Well, I think, certainly, we need a plan. There is right now east-west rail in the sense that you could take a train late in the afternoon from Springfield to Boston. And it would take forever to get there.

Right.

So it would be investing in in the track. And I would like to use as a model what we were able to do on the north-south side of rail from Springfield to Hartford to New Haven. Amtrak announced that they're going to return to, I think, almost 30 trains a week that will run back and forth between Springfield, Hartford and New Haven. And it worked beyond anybody's wildest expectation. I think that's what's important to remember here.

I also would point out that the governor, I wouldn't say that he was an opponent. But I think that over these years, he wanted something that would offer answers to some very technical questions. And we tried assiduously to make sure that those questions not only were answered, but we brought in a number of rail experts, including the Pioneer Valley Planning Authority, that were very helpful, along with the Franklin County Planning Authority as well.

Well, Governor Baker doesn't have much longer in office. Is this conceptual agreement going to outlast his term, depending on who the next governor is?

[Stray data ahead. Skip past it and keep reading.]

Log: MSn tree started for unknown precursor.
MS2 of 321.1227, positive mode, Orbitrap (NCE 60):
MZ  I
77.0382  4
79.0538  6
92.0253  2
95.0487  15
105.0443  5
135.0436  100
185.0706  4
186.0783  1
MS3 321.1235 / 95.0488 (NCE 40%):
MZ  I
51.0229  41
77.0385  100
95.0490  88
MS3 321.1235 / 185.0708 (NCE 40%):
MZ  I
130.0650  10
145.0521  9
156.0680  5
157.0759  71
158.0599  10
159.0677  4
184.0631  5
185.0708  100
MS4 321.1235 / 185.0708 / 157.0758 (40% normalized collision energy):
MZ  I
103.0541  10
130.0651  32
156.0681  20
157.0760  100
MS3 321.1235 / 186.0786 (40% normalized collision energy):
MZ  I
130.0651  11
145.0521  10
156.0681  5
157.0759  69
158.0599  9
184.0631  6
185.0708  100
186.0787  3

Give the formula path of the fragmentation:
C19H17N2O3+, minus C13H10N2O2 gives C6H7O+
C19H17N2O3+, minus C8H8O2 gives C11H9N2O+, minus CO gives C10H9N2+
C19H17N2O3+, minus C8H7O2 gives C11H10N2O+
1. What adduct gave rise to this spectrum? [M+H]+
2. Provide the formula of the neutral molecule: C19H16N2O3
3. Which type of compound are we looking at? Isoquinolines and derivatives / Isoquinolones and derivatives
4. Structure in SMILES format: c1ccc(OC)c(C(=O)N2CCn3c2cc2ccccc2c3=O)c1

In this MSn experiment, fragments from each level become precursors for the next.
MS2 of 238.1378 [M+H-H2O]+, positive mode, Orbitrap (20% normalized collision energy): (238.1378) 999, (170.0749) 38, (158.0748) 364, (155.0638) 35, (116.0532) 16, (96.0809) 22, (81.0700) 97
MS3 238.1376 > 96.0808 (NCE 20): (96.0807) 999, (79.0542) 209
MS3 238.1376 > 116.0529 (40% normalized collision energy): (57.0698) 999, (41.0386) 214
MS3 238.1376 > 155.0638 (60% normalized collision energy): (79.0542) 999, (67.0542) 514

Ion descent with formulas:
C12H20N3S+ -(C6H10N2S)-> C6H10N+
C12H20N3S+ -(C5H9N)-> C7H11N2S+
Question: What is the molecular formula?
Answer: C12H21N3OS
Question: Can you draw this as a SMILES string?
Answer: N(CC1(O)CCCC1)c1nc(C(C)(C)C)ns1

Well, I would note that the debate that took place last evening, both of the candidates on the Democratic side, they said they were for east-west rail. I have spoken with Maura Healy about it. She's assured me that she's for it. That's for certain. And I would expect that the Republican candidates for governor would embrace the same.

Can you break down how the funding would work? Is this largely paid for by the federal government? I know, there's a state aspect that the governor talked about in Springfield too.

I think that there would be a combination. But I think it's a pretty compelling argument that the overwhelming investment would come from the federal government. It would be hard to argue, incidentally, that there's not enough money right now in the state that has come from the federal government.

I know this has been something you've talked about for many, many years. You mentioned that it could help relieve some of the housing pressure in the eastern part of the state. What would it do for the western part of the state, your district, Berkshire County and the Springfield area?

Well, I think it would considerably increase efficiencies, and it would allow people to traverse the line back and forth with considerable ease. And I also think that it would more closely unite Springfield and Pittsfield. Springfield, in many ways, is the economic capital of Western Massachusetts. And I would hope that people would feel comfortable taking full advantage of it, but not to miss the point that travel now to Hartford on the north-south side of it is quite easy. And Union Station in Springfield as the perfect position for east-west rail as well as north-south rail and that would but not only commemorate the history of how it once worked, but also I think, embrace the future.